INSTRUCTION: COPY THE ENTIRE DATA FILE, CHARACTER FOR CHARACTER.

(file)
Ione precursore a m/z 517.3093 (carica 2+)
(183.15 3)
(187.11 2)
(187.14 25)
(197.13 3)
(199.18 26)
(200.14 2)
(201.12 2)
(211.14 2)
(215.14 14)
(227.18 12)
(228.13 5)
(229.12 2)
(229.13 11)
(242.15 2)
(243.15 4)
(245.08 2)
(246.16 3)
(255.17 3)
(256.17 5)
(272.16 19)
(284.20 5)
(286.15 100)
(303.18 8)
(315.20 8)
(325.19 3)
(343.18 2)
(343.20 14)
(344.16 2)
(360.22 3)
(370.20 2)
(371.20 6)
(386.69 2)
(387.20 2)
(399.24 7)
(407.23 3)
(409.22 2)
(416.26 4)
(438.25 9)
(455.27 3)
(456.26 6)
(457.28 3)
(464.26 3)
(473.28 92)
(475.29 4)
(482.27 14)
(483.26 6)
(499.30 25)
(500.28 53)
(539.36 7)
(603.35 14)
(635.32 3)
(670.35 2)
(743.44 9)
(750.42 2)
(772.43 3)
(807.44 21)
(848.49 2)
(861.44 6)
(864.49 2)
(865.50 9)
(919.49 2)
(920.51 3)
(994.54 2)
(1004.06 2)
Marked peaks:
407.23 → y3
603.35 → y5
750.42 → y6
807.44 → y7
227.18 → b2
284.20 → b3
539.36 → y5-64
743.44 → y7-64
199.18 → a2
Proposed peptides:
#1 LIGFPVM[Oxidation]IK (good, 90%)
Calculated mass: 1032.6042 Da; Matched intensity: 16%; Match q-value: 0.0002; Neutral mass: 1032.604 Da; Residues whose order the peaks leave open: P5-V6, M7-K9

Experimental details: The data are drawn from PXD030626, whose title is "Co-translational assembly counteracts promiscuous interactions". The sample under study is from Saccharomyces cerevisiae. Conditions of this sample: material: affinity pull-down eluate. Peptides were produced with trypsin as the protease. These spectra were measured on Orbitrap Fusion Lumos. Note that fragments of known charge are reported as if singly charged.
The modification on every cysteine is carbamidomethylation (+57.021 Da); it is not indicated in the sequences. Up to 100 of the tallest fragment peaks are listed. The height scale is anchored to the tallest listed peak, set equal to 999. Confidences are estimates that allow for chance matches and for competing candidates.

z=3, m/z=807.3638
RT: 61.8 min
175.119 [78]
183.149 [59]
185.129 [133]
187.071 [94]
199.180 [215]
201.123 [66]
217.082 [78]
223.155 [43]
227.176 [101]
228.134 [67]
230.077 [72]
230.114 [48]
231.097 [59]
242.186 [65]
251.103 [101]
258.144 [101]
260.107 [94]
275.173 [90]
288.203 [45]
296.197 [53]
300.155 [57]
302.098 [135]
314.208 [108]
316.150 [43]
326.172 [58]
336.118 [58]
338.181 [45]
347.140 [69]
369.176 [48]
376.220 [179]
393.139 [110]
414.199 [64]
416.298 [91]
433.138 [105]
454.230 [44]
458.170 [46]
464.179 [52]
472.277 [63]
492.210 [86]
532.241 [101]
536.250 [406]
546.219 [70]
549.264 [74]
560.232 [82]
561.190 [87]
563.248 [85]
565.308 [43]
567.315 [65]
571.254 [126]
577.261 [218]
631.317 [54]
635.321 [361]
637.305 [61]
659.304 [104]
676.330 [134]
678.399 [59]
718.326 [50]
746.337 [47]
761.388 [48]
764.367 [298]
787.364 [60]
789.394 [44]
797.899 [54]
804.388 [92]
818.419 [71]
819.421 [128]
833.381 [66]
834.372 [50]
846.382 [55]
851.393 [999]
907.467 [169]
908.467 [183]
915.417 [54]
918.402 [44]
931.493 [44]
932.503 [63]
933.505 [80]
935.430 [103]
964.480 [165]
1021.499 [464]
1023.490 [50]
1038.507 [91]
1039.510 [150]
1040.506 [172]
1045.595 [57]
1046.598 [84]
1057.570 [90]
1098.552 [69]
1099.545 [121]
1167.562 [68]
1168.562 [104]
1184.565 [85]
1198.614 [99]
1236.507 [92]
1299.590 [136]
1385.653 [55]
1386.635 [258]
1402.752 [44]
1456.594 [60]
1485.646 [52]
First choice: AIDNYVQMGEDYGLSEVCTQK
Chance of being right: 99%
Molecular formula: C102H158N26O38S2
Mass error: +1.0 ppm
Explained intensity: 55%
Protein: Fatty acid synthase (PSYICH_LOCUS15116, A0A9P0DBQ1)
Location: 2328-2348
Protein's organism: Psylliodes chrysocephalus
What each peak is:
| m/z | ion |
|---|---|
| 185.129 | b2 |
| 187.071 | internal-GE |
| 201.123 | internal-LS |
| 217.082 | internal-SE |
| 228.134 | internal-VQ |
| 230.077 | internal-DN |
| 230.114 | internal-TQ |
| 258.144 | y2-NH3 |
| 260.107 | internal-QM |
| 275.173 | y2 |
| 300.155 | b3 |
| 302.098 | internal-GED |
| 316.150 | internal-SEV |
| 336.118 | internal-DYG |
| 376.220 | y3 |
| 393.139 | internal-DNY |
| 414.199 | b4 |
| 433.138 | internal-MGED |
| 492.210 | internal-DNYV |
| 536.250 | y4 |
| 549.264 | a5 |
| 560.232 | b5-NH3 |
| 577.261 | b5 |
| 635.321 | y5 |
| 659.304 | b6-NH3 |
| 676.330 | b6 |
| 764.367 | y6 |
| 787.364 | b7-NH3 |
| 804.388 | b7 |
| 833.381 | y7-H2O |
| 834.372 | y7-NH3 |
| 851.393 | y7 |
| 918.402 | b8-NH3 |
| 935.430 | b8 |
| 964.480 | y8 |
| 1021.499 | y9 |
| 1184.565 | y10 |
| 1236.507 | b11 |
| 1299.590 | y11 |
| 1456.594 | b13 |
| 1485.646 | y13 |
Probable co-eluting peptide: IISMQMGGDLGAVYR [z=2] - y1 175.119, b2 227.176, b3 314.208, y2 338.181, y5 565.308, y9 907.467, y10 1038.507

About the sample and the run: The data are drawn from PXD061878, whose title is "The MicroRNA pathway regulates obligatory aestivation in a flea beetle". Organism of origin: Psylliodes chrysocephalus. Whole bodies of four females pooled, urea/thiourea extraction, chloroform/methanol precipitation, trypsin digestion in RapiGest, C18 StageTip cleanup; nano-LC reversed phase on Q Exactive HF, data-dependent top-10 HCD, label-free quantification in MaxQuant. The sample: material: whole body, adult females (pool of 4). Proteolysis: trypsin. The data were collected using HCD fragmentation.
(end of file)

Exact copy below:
Ione precursore a m/z 517.3093 (carica 2+)
(183.15 3)
(187.11 2)
(187.14 25)
(197.13 3)
(199.18 26)
(200.14 2)
(201.12 2)
(211.14 2)
(215.14 14)
(227.18 12)
(228.13 5)
(229.12 2)
(229.13 11)
(242.15 2)
(243.15 4)
(245.08 2)
(246.16 3)
(255.17 3)
(256.17 5)
(272.16 19)
(284.20 5)
(286.15 100)
(303.18 8)
(315.20 8)
(325.19 3)
(343.18 2)
(343.20 14)
(344.16 2)
(360.22 3)
(370.20 2)
(371.20 6)
(386.69 2)
(387.20 2)
(399.24 7)
(407.23 3)
(409.22 2)
(416.26 4)
(438.25 9)
(455.27 3)
(456.26 6)
(457.28 3)
(464.26 3)
(473.28 92)
(475.29 4)
(482.27 14)
(483.26 6)
(499.30 25)
(500.28 53)
(539.36 7)
(603.35 14)
(635.32 3)
(670.35 2)
(743.44 9)
(750.42 2)
(772.43 3)
(807.44 21)
(848.49 2)
(861.44 6)
(864.49 2)
(865.50 9)
(919.49 2)
(920.51 3)
(994.54 2)
(1004.06 2)
Marked peaks:
407.23 → y3
603.35 → y5
750.42 → y6
807.44 → y7
227.18 → b2
284.20 → b3
539.36 → y5-64
743.44 → y7-64
199.18 → a2
Proposed peptides:
#1 LIGFPVM[Oxidation]IK (good, 90%)
Calculated mass: 1032.6042 Da; Matched intensity: 16%; Match q-value: 0.0002; Neutral mass: 1032.604 Da; Residues whose order the peaks leave open: P5-V6, M7-K9

Experimental details: The data are drawn from PXD030626, whose title is "Co-translational assembly counteracts promiscuous interactions". The sample under study is from Saccharomyces cerevisiae. Conditions of this sample: material: affinity pull-down eluate. Peptides were produced with trypsin as the protease. These spectra were measured on Orbitrap Fusion Lumos. Note that fragments of known charge are reported as if singly charged.
The modification on every cysteine is carbamidomethylation (+57.021 Da); it is not indicated in the sequences. Up to 100 of the tallest fragment peaks are listed. The height scale is anchored to the tallest listed peak, set equal to 999. Confidences are estimates that allow for chance matches and for competing candidates.

z=3, m/z=807.3638
RT: 61.8 min
175.119 [78]
183.149 [59]
185.129 [133]
187.071 [94]
199.180 [215]
201.123 [66]
217.082 [78]
223.155 [43]
227.176 [101]
228.134 [67]
230.077 [72]
230.114 [48]
231.097 [59]
242.186 [65]
251.103 [101]
258.144 [101]
260.107 [94]
275.173 [90]
288.203 [45]
296.197 [53]
300.155 [57]
302.098 [135]
314.208 [108]
316.150 [43]
326.172 [58]
336.118 [58]
338.181 [45]
347.140 [69]
369.176 [48]
376.220 [179]
393.139 [110]
414.199 [64]
416.298 [91]
433.138 [105]
454.230 [44]
458.170 [46]
464.179 [52]
472.277 [63]
492.210 [86]
532.241 [101]
536.250 [406]
546.219 [70]
549.264 [74]
560.232 [82]
561.190 [87]
563.248 [85]
565.308 [43]
567.315 [65]
571.254 [126]
577.261 [218]
631.317 [54]
635.321 [361]
637.305 [61]
659.304 [104]
676.330 [134]
678.399 [59]
718.326 [50]
746.337 [47]
761.388 [48]
764.367 [298]
787.364 [60]
789.394 [44]
797.899 [54]
804.388 [92]
818.419 [71]
819.421 [128]
833.381 [66]
834.372 [50]
846.382 [55]
851.393 [999]
907.467 [169]
908.467 [183]
915.417 [54]
918.402 [44]
931.493 [44]
932.503 [63]
933.505 [80]
935.430 [103]
964.480 [165]
1021.499 [464]
1023.490 [50]
1038.507 [91]
1039.510 [150]
1040.506 [172]
1045.595 [57]
1046.598 [84]
1057.570 [90]
1098.552 [69]
1099.545 [121]
1167.562 [68]
1168.562 [104]
1184.565 [85]
1198.614 [99]
1236.507 [92]
1299.590 [136]
1385.653 [55]
1386.635 [258]
1402.752 [44]
1456.594 [60]
1485.646 [52]
First choice: AIDNYVQMGEDYGLSEVCTQK
Chance of being right: 99%
Molecular formula: C102H158N26O38S2
Mass error: +1.0 ppm
Explained intensity: 55%
Protein: Fatty acid synthase (PSYICH_LOCUS15116, A0A9P0DBQ1)
Location: 2328-2348
Protein's organism: Psylliodes chrysocephalus
What each peak is:
| m/z | ion |
|---|---|
| 185.129 | b2 |
| 187.071 | internal-GE |
| 201.123 | internal-LS |
| 217.082 | internal-SE |
| 228.134 | internal-VQ |
| 230.077 | internal-DN |
| 230.114 | internal-TQ |
| 258.144 | y2-NH3 |
| 260.107 | internal-QM |
| 275.173 | y2 |
| 300.155 | b3 |
| 302.098 | internal-GED |
| 316.150 | internal-SEV |
| 336.118 | internal-DYG |
| 376.220 | y3 |
| 393.139 | internal-DNY |
| 414.199 | b4 |
| 433.138 | internal-MGED |
| 492.210 | internal-DNYV |
| 536.250 | y4 |
| 549.264 | a5 |
| 560.232 | b5-NH3 |
| 577.261 | b5 |
| 635.321 | y5 |
| 659.304 | b6-NH3 |
| 676.330 | b6 |
| 764.367 | y6 |
| 787.364 | b7-NH3 |
| 804.388 | b7 |
| 833.381 | y7-H2O |
| 834.372 | y7-NH3 |
| 851.393 | y7 |
| 918.402 | b8-NH3 |
| 935.430 | b8 |
| 964.480 | y8 |
| 1021.499 | y9 |
| 1184.565 | y10 |
| 1236.507 | b11 |
| 1299.590 | y11 |
| 1456.594 | b13 |
| 1485.646 | y13 |
Probable co-eluting peptide: IISMQMGGDLGAVYR [z=2] - y1 175.119, b2 227.176, b3 314.208, y2 338.181, y5 565.308, y9 907.467, y10 1038.507

About the sample and the run: The data are drawn from PXD061878, whose title is "The MicroRNA pathway regulates obligatory aestivation in a flea beetle". Organism of origin: Psylliodes chrysocephalus. Whole bodies of four females pooled, urea/thiourea extraction, chloroform/methanol precipitation, trypsin digestion in RapiGest, C18 StageTip cleanup; nano-LC reversed phase on Q Exactive HF, data-dependent top-10 HCD, label-free quantification in MaxQuant. The sample: material: whole body, adult females (pool of 4). Proteolysis: trypsin. The data were collected using HCD fragmentation.